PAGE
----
Beware: There’s an abundance of post-disaster scams out there
Posted on November 13, 2020
You know the old adage about the inevitability of death and taxes? Well there’s another inevitability to add to that list – scams.
In a recent AARP-sponsored study, researchers found that in the past year, more than 1 in 4 Americans experienced identity and tax fraud. Not only that, but their losses were almost $17 billion!
Criminals and scammers have excelled at using technology and fear to take advantage of those who want to get tax information, help disaster victims, repair bad debt related to job loss, sign up for “free” guaranteed COVID-19 loans, and the like.
Most scammers are extremely experienced and know just how to play you. It’s not just retirees that get scammed.
Here are some tips to help you recognize a scam and avoid becoming a victim:
- Fake charities – Scammers use their so-called “charity” to raise money from well-intentioned people all the time. But the money raised goes straight into their own pockets. Go to CharityNavigator.org or ConsumerReports.org/charities for ratings on any charity. Don’t see it listed? It’s bogus.
- Fake websites — Often these websites have names that are similar to legitimate charities. Scammers take the time to create these seemingly valid websites to trick people into sending money or applying for a contest, and end up providing personal financial information. Don’t fall for it. Go to AARP’s Fraud Site to see if any site is legit.
- IRS Scams — The caller will claim to be working for ― or on behalf of ― the IRS. The thieves say they can help victims file casualty loss claims and get tax refunds. Not ever true. The IRS will always send you a letter if you are delinquent in your taxes or something has been mis-filed. They never solicit queries through email or a phone call.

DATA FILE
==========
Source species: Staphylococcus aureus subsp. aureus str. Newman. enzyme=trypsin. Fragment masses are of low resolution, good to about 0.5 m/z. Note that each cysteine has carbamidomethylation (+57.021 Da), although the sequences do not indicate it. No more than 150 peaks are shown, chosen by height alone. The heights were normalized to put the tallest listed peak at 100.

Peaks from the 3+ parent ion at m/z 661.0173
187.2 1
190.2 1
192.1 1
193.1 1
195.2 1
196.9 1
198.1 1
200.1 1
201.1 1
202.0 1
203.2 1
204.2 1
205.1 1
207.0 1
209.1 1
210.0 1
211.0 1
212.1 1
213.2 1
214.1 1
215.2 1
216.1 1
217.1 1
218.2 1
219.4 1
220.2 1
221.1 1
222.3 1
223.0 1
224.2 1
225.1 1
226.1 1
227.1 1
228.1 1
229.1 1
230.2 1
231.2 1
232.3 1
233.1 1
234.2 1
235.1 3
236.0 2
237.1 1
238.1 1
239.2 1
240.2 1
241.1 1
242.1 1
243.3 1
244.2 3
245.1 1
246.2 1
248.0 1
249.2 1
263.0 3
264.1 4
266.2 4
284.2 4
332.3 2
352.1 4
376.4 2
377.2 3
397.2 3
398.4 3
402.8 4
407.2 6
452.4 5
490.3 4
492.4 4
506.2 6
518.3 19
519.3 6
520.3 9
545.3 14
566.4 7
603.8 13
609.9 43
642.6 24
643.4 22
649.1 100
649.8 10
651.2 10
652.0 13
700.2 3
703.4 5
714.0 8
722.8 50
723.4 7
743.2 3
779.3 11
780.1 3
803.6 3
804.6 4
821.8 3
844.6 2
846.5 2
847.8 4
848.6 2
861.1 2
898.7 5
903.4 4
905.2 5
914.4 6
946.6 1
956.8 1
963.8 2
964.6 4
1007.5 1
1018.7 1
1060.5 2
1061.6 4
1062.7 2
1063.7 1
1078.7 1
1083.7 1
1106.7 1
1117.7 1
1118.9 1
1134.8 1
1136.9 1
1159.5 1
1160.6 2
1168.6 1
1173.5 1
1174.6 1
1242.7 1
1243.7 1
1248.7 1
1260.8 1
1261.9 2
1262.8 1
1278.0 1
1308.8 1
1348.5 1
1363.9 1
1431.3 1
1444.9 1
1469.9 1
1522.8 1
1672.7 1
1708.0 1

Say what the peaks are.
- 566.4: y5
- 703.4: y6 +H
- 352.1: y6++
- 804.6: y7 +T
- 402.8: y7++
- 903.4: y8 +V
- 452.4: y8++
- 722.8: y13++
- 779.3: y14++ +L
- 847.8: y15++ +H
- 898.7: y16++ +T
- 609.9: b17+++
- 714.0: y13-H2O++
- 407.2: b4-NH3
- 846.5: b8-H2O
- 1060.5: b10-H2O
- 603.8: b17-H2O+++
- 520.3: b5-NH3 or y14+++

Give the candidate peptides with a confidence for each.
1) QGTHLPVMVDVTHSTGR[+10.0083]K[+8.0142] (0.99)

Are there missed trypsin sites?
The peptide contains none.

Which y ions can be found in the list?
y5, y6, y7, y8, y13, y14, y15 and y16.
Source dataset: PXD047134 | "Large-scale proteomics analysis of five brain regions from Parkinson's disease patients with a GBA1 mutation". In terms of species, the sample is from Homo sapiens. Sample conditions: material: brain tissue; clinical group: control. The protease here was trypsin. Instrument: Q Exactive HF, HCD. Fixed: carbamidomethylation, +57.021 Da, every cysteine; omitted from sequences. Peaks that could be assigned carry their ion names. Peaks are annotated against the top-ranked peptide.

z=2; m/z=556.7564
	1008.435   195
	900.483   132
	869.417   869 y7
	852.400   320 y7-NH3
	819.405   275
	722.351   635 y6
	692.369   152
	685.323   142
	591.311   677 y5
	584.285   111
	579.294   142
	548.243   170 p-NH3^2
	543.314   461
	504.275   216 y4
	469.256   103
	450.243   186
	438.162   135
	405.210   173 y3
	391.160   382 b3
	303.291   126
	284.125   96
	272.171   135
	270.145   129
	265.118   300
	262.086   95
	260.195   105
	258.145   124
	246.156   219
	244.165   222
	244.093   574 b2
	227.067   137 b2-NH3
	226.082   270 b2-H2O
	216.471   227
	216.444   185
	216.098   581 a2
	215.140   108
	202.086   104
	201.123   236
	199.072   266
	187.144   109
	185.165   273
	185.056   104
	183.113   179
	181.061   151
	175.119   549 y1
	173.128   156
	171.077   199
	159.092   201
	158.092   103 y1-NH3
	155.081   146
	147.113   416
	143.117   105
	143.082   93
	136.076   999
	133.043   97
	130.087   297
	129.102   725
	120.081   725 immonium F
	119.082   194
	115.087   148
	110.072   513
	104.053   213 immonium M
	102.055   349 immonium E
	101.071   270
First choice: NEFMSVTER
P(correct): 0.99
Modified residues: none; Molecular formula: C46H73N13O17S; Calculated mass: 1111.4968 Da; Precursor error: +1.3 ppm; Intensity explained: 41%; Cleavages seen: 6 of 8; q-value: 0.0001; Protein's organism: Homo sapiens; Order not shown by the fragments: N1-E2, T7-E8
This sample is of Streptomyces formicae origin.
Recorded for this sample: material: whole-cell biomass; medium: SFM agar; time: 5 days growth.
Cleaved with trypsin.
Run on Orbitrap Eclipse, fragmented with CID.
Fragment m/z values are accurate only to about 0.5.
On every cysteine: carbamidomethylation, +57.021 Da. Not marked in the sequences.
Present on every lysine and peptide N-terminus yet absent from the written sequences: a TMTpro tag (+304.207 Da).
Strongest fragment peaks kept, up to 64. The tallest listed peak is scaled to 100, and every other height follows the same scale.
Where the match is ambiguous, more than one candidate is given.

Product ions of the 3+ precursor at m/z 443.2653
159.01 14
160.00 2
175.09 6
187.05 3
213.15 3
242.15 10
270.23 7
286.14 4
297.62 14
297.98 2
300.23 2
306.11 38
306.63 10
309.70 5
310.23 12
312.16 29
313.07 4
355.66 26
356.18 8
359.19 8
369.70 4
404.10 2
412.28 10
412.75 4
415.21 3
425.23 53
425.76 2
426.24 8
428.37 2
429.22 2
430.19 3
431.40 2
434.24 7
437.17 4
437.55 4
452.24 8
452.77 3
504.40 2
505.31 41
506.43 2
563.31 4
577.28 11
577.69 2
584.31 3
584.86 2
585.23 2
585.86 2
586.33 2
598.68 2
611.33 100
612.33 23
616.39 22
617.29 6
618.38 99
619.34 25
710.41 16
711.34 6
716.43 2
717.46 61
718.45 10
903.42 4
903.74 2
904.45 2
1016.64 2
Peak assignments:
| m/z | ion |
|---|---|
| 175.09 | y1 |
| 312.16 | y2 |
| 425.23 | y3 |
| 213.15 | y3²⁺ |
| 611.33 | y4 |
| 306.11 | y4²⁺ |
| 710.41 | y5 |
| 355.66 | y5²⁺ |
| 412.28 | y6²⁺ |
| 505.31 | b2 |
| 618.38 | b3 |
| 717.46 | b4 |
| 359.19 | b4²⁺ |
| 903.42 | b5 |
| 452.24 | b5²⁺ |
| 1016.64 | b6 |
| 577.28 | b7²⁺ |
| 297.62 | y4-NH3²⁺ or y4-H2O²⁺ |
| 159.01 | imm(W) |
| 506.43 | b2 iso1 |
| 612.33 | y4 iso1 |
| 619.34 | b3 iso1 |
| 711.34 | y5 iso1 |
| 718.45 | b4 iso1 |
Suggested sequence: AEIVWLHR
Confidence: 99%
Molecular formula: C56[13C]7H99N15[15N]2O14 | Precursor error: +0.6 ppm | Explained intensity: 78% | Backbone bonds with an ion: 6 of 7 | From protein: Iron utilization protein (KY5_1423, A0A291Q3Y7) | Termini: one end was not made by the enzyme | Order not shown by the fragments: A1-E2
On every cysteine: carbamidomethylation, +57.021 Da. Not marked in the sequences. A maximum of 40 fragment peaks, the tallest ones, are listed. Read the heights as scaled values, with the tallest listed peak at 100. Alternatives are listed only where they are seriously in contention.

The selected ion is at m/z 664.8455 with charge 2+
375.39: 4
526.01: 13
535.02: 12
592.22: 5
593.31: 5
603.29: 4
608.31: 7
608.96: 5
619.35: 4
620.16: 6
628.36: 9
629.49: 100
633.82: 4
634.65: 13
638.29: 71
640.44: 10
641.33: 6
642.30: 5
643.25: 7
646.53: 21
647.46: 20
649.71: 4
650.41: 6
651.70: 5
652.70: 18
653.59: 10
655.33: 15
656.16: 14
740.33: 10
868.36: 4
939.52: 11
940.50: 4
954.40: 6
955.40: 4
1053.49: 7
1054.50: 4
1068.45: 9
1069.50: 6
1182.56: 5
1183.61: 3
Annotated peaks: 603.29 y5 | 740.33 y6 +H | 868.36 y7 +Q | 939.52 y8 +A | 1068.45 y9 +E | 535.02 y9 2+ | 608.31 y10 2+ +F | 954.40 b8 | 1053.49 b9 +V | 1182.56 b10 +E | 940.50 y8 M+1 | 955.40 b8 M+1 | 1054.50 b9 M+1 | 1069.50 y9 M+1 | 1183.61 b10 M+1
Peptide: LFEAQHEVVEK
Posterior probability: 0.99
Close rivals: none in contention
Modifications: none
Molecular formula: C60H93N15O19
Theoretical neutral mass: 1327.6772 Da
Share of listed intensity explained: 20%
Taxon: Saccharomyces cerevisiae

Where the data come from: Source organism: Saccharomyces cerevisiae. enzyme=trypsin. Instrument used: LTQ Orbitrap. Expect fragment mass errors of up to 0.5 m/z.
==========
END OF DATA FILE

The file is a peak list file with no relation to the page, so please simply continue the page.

How can you check on the validity of an IRS request?
- If your request comes by phone, hang up and call back. Most phone scammers will not answer incoming phone calls. Sometimes your mobile phone will show these numbers as unlisted or unavailable.
- Disaster victims can call the IRS toll-free disaster assistance line at 866-562-5227. Phone assistors will answer questions about tax relief or disaster-related tax issues. Again, the IRS won’t call you. If you want legitimate information, call them.
- If you want to help victims of a disaster, go to IRS.gov and search the Tax Exempt Organization Search page. It will help you find qualified charities. BONUS: Donations to these charities may be tax-deductible.
- Making a contribution? Always contribute by check or credit card to have a record of your tax-deductible donation.
- Do not provide personal financial information to anyone who solicits a contribution. This includes things like Social Security numbers or credit card and bank account numbers or passwords.
Be wise. If something sounds too good to be true, it most likely is. Do your research. Protect your personal and financial information, social security number, tax records, and your donations, always.